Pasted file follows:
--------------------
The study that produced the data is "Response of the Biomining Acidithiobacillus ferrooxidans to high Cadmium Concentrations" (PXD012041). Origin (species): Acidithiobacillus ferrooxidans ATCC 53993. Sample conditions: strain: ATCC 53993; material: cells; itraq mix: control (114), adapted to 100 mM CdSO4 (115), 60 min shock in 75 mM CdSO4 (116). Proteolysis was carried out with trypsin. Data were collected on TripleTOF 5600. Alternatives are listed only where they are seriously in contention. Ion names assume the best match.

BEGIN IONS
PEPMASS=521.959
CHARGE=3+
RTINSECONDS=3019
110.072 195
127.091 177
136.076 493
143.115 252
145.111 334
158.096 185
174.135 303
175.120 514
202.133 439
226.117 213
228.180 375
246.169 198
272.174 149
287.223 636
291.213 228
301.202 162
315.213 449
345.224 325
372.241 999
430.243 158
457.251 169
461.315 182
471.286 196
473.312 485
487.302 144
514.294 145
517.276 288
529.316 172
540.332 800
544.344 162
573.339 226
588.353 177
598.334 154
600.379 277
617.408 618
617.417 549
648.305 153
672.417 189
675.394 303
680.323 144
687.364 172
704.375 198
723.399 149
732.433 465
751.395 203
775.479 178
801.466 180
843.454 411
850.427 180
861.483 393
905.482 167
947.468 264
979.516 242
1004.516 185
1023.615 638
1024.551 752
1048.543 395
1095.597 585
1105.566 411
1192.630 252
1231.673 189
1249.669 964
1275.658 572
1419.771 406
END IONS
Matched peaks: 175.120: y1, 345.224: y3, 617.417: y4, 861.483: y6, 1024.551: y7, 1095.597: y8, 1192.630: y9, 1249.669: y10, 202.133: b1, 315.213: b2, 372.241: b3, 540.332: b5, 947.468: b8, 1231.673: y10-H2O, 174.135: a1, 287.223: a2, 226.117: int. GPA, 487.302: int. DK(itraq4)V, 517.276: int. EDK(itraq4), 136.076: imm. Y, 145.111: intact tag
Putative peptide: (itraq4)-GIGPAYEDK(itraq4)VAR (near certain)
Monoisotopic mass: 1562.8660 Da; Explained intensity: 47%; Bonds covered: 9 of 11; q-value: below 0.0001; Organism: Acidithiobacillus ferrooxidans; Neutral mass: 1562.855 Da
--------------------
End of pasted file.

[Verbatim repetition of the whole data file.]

The study that produced the data is "Response of the Biomining Acidithiobacillus ferrooxidans to high Cadmium Concentrations" (PXD012041). Origin (species): Acidithiobacillus ferrooxidans ATCC 53993. Sample conditions: strain: ATCC 53993; material: cells; itraq mix: control (114), adapted to 100 mM CdSO4 (115), 60 min shock in 75 mM CdSO4 (116). Proteolysis was carried out with trypsin. Data were collected on TripleTOF 5600. Alternatives are listed only where they are seriously in contention. Ion names assume the best match.

BEGIN IONS
PEPMASS=521.959
CHARGE=3+
RTINSECONDS=3019
110.072 195
127.091 177
136.076 493
143.115 252
145.111 334
158.096 185
174.135 303
175.120 514
202.133 439
226.117 213
228.180 375
246.169 198
272.174 149
287.223 636
291.213 228
301.202 162
315.213 449
345.224 325
372.241 999
430.243 158
457.251 169
461.315 182
471.286 196
473.312 485
487.302 144
514.294 145
517.276 288
529.316 172
540.332 800
544.344 162
573.339 226
588.353 177
598.334 154
600.379 277
617.408 618
617.417 549
648.305 153
672.417 189
675.394 303
680.323 144
687.364 172
704.375 198
723.399 149
732.433 465
751.395 203
775.479 178
801.466 180
843.454 411
850.427 180
861.483 393
905.482 167
947.468 264
979.516 242
1004.516 185
1023.615 638
1024.551 752
1048.543 395
1095.597 585
1105.566 411
1192.630 252
1231.673 189
1249.669 964
1275.658 572
1419.771 406
END IONS
Matched peaks: 175.120: y1, 345.224: y3, 617.417: y4, 861.483: y6, 1024.551: y7, 1095.597: y8, 1192.630: y9, 1249.669: y10, 202.133: b1, 315.213: b2, 372.241: b3, 540.332: b5, 947.468: b8, 1231.673: y10-H2O, 174.135: a1, 287.223: a2, 226.117: int. GPA, 487.302: int. DK(itraq4)V, 517.276: int. EDK(itraq4), 136.076: imm. Y, 145.111: intact tag
Putative peptide: (itraq4)-GIGPAYEDK(itraq4)VAR (near certain)
Monoisotopic mass: 1562.8660 Da; Explained intensity: 47%; Bonds covered: 9 of 11; q-value: below 0.0001; Organism: Acidithiobacillus ferrooxidans; Neutral mass: 1562.855 Da